From providing cow urine, incense and bamboo stretchers to booking a Hindu priest at the last minute, startups are seeking to cash in on India’s elaborate traditional funeral ceremonies.
Grieving families normally have to rush between shops buying dozens of items needed to say goodbye to loved ones but now online companies are selling “final rites kits”.
Many bereaved relatives — particularly busy professionals in India’s burgeoning cities — see the services as a godsend, but traditional family-run funeral shops say their businesses are hurting.
When Mumbai businessman Parag Mehta had to arrange a second family funeral in two weeks, he was short of time and ordered a kit online.
A box arrived containing 38 items for a Hindu ceremony including earthen pots, incense sticks, cow urine and dung, rice, sesame seeds and rose water.
“It made our lives easier in an extremely emotional and stressful time,” Mehta, 52, told AFP.
Hindu funerals are complex affairs and typically involve anointing the body with sandalwood paste, the burning of cow dung and the breaking of coconuts.
Family members carry the deceased into the crematorium on a bamboo stretcher. They then circle the funeral pyre with an earthen pot before setting the body on fire.
The ashes are often immersed in the Ganges river, which Hindus revere as holy.
Mehta purchased his kit from Mumbai-based startup SarvaPooja, whose name translates as “prayers for all”.
Its founder Nitesh Mehta, who is no relation to Parag, told AFP he had sold around 2,000 kits since launching the website just under a year ago.
The specific nature of Hindu ceremonies, coupled with a requirement to cremate the body ideally within 24 hours or three days at the most, presented a gap in the market for a one-stop solution, Mehta said.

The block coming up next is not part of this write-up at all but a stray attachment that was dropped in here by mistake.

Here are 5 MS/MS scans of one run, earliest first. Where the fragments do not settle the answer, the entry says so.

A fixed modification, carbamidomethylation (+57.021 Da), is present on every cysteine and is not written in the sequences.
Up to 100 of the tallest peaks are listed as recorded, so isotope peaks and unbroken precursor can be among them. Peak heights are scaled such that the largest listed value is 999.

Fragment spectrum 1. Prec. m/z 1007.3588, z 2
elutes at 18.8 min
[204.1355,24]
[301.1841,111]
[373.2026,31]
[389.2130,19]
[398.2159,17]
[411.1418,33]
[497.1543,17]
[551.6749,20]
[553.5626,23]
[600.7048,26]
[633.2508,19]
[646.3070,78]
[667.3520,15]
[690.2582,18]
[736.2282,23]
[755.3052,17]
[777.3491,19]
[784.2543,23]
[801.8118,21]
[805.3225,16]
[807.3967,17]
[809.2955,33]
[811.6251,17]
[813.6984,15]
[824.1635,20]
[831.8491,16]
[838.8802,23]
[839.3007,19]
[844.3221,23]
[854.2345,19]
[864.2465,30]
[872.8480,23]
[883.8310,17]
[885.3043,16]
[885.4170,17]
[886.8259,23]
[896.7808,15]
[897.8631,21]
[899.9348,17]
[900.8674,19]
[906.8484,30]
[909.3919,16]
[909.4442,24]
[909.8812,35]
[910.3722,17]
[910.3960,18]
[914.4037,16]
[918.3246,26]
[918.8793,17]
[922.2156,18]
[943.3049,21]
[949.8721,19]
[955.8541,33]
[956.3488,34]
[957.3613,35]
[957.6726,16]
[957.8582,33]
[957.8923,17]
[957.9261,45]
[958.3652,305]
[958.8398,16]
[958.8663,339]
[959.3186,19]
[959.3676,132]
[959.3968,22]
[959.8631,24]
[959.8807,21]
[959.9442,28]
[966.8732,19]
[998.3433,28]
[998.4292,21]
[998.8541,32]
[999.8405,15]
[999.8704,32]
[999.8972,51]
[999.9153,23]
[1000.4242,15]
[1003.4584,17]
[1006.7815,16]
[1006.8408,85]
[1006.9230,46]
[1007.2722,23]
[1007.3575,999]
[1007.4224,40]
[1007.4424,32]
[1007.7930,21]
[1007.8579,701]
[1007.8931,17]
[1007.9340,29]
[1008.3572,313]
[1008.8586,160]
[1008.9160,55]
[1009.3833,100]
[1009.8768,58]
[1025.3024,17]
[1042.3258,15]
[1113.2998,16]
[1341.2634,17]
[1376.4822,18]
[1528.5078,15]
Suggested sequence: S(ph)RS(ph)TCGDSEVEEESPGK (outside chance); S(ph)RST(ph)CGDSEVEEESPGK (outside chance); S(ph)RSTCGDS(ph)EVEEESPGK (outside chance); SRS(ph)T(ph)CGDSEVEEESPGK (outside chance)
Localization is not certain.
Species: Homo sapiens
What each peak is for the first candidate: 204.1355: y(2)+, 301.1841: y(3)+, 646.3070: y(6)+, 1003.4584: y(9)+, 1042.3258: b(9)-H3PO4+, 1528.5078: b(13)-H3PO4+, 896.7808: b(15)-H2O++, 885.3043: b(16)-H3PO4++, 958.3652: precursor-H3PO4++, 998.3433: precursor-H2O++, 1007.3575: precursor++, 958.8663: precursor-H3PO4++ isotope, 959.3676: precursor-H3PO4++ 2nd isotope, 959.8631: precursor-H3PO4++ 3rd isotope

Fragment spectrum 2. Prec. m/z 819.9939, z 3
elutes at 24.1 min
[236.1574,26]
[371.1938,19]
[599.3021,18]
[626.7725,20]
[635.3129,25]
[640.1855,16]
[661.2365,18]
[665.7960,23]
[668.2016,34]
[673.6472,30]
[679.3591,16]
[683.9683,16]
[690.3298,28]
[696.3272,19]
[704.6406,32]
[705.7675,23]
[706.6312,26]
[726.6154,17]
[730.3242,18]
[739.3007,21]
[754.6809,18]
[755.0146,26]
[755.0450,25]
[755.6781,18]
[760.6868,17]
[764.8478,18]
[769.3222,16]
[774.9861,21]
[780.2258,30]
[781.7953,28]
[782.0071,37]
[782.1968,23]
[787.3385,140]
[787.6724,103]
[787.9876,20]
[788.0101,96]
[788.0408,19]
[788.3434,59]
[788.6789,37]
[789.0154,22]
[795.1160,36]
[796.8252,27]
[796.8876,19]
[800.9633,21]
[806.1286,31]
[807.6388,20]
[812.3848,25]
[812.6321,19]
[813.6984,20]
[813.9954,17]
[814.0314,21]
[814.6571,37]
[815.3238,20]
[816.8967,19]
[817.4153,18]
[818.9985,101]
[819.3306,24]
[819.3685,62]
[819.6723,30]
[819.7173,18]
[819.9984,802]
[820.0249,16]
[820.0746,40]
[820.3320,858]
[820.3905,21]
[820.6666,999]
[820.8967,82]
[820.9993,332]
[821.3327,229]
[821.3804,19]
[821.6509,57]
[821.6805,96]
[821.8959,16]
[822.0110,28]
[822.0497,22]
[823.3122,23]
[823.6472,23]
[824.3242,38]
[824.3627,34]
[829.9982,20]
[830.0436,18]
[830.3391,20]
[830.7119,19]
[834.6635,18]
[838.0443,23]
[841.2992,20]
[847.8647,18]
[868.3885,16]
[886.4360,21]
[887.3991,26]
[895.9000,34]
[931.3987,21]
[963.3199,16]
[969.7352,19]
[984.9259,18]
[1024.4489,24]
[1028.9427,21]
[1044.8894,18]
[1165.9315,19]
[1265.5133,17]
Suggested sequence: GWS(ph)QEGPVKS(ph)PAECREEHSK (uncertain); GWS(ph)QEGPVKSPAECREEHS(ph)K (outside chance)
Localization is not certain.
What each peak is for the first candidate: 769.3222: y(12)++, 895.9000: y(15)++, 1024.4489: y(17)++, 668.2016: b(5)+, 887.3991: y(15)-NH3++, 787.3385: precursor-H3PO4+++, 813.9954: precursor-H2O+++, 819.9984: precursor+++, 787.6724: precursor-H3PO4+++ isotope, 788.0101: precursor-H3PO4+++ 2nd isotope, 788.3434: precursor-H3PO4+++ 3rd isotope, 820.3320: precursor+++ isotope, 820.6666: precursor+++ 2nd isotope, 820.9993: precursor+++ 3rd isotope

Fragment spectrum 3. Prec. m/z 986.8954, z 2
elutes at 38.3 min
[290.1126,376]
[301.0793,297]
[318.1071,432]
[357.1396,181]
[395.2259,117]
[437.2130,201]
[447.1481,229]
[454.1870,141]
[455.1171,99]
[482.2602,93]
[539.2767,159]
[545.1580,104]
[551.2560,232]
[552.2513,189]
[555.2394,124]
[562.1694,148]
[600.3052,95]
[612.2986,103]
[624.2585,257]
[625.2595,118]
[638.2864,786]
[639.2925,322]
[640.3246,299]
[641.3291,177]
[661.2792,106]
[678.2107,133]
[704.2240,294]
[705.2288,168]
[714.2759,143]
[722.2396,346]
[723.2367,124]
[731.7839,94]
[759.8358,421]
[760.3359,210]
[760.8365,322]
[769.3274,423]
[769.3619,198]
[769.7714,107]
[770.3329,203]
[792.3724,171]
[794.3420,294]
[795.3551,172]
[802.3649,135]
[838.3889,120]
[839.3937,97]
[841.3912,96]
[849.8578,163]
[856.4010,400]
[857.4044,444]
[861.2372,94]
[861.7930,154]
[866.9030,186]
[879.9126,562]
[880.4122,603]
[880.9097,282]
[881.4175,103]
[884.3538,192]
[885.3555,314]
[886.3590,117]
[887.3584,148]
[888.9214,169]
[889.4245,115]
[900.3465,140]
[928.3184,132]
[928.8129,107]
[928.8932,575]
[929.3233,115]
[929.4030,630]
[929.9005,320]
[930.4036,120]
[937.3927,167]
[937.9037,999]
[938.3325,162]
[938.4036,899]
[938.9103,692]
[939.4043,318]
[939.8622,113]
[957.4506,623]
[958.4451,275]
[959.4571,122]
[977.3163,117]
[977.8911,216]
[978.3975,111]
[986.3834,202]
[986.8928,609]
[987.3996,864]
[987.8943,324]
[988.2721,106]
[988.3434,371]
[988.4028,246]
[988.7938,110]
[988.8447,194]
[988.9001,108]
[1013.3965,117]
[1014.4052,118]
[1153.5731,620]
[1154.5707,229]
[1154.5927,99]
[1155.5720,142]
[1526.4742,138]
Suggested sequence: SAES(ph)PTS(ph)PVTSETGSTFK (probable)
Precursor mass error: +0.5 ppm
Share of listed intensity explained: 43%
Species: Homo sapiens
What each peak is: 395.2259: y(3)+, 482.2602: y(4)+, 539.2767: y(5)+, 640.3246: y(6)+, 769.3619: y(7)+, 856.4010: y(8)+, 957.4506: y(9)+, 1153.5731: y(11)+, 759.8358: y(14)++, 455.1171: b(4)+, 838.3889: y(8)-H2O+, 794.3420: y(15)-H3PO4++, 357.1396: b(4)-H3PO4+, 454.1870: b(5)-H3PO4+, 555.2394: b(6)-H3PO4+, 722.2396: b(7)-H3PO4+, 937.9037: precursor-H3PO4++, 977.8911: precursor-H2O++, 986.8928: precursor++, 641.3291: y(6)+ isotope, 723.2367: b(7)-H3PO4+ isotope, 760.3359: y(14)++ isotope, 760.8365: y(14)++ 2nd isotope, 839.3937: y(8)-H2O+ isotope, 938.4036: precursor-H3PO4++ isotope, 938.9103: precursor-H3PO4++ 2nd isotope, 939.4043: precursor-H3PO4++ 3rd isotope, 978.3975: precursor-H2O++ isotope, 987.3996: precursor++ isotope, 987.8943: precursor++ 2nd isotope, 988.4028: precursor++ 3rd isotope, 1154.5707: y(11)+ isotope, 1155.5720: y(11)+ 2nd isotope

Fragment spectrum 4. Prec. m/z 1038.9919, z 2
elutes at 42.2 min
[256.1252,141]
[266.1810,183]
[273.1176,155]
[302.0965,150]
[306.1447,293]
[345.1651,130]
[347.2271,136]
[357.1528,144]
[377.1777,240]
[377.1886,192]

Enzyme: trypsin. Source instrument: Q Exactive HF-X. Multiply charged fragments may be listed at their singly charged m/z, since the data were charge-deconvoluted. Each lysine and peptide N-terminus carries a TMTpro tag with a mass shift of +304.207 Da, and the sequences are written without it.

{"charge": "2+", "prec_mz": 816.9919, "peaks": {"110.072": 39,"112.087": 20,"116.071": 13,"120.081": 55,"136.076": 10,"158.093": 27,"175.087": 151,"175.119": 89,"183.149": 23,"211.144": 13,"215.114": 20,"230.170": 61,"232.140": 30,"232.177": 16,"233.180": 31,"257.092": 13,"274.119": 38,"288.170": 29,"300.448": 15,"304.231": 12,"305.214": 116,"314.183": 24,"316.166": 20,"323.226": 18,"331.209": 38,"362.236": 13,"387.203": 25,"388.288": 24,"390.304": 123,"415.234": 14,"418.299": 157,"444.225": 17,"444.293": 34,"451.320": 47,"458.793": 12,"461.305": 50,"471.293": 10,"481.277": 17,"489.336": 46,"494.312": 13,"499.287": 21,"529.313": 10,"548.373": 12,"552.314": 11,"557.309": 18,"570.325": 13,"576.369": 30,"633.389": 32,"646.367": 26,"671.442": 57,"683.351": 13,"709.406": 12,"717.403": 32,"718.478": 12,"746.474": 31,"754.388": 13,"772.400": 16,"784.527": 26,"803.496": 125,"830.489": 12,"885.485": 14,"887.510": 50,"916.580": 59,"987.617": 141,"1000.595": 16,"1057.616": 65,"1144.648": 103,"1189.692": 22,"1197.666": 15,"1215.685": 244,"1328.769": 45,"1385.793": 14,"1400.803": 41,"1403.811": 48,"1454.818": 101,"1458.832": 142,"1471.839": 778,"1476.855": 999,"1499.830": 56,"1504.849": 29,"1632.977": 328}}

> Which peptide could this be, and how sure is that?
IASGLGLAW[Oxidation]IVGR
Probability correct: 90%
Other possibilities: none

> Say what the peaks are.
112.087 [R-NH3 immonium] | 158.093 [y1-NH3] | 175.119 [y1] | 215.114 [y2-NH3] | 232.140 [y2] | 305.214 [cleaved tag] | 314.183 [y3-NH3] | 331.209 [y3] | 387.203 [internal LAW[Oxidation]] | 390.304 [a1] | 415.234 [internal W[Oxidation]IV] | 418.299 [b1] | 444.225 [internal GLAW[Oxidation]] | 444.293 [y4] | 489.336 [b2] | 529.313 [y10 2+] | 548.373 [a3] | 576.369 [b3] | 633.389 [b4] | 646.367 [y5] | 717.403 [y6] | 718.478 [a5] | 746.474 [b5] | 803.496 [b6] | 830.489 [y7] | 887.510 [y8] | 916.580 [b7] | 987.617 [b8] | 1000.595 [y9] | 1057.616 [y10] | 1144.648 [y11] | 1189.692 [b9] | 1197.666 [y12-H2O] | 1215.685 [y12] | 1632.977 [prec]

'DIGNITY IN DEATH'
“We decided to create a localized solution for a very Indian problem,” said Mehta, a computer engineer, who was based in the United States for 15 years.
The kit, which is sold online and in a handful of Indian cities, can be used by most traditional Hindu communities, such as Jains and Gujaratis, as well as by followers of the Sikh faith.
The company is not profitable yet, suggesting many Indians still prefer the ancient ways for now.
But traditional stores say they are starting to feel the pinch.
“We have 40 years experience offering customized products but people want shortcuts and quick-fixes in this day and age and these platforms offer that,” said Shashi Shinde, who runs a small funeral shop beside a crematorium in Mumbai, told AFP.
“Online companies are starting to affect our business,” the 52-year-old added.
His competitors include three-year-old startup Mokshshil, which means “path for liberation from life”.
It is based in Ahmedabad in western Gujarat state and offers a kit comprising 32 items.
Kolkata-based Anthyesti, which means “last sacrifice,” offers a similar package, booking crematoriums, priests and vehicles to transport the body to the funeral.
Bilva Desai Singh, who runs Mokshshil, hopes her company will encourage people to talk about death.
“India is a billion people and billion stigmas, prejudices against taboo subjects like death,” Singh told AFP.
“Awareness is key to enabling conversations about dignity in death and we’re trying to do that,” she added.
Both platforms are planning to expand their services across other Indian cities and start shipping kits abroad.
Mehta meanwhile said SarvaPooja is also considering launching funeral arrangements for Muslims.
“Death is inevitable and we want to help everyone bid farewell to their loved ones with dignity,” he explained.